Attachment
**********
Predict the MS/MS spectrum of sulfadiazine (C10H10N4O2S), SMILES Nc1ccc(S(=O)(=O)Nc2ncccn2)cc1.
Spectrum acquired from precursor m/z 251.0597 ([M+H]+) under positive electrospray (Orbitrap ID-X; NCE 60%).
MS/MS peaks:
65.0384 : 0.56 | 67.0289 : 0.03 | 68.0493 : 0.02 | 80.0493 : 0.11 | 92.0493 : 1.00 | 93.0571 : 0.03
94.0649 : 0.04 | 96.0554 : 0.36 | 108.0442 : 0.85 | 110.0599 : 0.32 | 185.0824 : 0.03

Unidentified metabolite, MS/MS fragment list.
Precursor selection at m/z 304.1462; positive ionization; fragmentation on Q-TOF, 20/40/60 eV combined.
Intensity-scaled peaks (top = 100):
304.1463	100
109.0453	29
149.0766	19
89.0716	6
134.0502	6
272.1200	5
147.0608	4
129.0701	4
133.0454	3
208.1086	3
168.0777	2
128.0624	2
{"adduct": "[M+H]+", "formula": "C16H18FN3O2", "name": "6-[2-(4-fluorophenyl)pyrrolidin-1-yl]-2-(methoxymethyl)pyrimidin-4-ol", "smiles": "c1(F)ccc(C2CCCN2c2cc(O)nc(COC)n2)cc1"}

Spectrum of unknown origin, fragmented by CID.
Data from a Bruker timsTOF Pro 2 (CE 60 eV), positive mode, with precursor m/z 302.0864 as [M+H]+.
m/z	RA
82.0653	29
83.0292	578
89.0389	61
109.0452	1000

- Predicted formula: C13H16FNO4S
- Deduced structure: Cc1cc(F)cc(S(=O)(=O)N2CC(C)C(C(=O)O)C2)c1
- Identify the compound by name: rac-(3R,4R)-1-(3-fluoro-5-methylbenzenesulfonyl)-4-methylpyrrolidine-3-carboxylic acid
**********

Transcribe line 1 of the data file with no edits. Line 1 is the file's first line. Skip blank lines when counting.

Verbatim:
Predict the MS/MS spectrum of sulfadiazine (C10H10N4O2S), SMILES Nc1ccc(S(=O)(=O)Nc2ncccn2)cc1.